This mental “trick” is called the “availability heuristic.” As Tversky and Kahneman explain in their 1974 article, “There are situations in which people assess the frequency of a class or the probability of an event by the ease with which instances or occurrences can be brought to mind” (p. 1127). In other words, we believe something to be more likely if memories or fantasies of similar situations are “available” to our conscious mind. Most of the time the availability heuristic serves us pretty well. If something frequently happens in our life (the sun comes up every morning), one can assume it is likely for it to happen again without many costs being associated with this prediction. This allows us to avoid living in a constant state of uncertainty, predict what is likely to happen in the future, and plan accordingly. Unfortunately, the availability heuristic can be biased and sometimes this can have serious adverse consequences.
The availability heuristic is disproportionately influenced by recent and emotionally salient situations. Following a traumatic experience, people are far more likely to overestimate the probability of a similar traumatic event happening which artificially inflates our perceptions of how threatening a situation is, which in-turn unnecessarily increases anxiety and distress. Following a car accident, you will likely overestimate the likelihood of being in another car accident, which increases anxiety while driving. Following 9/11, many of us felt a new anxiety we did not previously experience while getting on air planes, not because flying was anymore dangerous (flying had probably never been safer than after 9/11) but because memories and fantasies of planes being high jacked were far more available.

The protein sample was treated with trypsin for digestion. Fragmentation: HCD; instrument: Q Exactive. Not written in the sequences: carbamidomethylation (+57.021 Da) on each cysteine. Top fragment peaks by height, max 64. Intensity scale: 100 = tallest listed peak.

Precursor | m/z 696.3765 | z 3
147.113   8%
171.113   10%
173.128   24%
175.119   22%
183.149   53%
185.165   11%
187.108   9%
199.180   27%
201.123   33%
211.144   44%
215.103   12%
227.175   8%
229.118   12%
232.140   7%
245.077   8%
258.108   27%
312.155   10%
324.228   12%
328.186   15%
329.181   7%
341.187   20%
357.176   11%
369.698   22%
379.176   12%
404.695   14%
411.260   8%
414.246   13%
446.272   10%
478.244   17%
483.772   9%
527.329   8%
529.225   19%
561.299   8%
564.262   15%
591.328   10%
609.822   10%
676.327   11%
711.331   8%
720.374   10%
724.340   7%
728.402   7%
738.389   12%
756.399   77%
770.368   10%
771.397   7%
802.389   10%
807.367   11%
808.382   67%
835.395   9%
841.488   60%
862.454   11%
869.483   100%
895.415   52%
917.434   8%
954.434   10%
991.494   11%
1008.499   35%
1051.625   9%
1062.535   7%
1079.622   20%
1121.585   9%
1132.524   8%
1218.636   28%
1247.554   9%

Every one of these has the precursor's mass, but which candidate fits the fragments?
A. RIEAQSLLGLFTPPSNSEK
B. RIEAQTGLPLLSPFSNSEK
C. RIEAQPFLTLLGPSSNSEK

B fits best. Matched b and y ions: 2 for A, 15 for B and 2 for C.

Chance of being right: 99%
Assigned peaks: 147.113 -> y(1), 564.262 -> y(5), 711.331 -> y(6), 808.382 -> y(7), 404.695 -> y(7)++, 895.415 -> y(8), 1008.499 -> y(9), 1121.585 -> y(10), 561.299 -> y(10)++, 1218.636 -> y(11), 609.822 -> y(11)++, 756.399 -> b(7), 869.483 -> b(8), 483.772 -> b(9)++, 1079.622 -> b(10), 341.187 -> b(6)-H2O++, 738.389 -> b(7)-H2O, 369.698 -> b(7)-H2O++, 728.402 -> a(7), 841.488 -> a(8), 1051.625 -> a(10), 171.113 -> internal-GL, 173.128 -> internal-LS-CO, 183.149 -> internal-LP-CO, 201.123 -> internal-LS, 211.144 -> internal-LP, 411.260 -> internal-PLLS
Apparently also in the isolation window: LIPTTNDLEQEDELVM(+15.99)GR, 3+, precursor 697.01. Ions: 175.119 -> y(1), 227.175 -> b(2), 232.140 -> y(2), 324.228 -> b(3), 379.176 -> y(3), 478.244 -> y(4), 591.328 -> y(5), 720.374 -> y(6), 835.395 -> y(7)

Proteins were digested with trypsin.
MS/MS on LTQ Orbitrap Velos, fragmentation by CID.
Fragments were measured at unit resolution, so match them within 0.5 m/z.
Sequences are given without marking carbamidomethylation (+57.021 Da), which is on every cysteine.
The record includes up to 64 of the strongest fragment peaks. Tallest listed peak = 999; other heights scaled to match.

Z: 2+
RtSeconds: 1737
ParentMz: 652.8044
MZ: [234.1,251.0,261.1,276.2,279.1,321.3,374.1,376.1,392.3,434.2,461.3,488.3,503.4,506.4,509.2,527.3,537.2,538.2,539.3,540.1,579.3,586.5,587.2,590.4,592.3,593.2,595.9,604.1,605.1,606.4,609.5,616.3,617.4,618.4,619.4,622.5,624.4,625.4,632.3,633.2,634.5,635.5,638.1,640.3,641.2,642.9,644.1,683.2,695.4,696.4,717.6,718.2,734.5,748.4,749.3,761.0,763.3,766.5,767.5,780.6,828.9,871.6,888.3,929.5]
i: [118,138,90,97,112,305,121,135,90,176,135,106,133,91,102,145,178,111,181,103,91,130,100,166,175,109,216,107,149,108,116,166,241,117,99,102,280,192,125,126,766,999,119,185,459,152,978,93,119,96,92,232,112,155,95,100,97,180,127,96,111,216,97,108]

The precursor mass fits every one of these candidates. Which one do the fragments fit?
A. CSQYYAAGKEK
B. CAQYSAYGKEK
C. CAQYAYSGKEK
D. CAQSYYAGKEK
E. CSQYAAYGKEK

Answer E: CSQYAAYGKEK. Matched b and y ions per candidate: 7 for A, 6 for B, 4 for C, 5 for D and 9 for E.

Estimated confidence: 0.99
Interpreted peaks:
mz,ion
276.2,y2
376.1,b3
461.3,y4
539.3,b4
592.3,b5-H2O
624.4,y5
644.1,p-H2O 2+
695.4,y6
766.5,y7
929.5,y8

Mental Process Underlying Mental Health Challenges
We determine which situations are threatening not by assessing the true threat level, but by assessing how easily we can remember or imagine similar situations ending-up poorly. Panic disorder can manifest in a number of ways, everyone is different, but people with panic disorder tend to worry that bodily sensations (heart arrhythmias, increased heart rates, accelerated breathing, dizziness, sweating, etc.) are evidence of a serious catastrophe (heart attack, stoke, going insane, etc.) which escalates anxiety resulting in panic attacks. Once we’ve had a single panic attack, the memory of this experience can be particularly available because panic attacks are so emotionally distressing. If we have had a panic attack in a store, we might later wonder about the possibility of having a panic attack in another store like Walmart. This question about the probability of having a panic attack in that particular Walmart at that particular time is replaced with “How easily can I imagine having a heart attack in Walmart?” If the answer is “very easily” then, we will assume the likelihood of having a panic attack in Walmart is high and we will likely avoid Walmart to avoid having another panic attack.
In obsessive-compulsive disorder (speaking of true OCD not the “OCD” people claim to have when they have strong preferences for cleanliness or organization), people can grossly overestimate the likelihood of someone breaking into their home and murdering their family because this specific fantasy can be incredibly distressing. When a fantasy is emotionally distressing, it is more available to consciousness, and this availability inflates perceptions of likelihood. Put simply, because the obsession is so upsetting, people will think it is likely, and they will act compulsively to reduce the probability of the feared event occurring.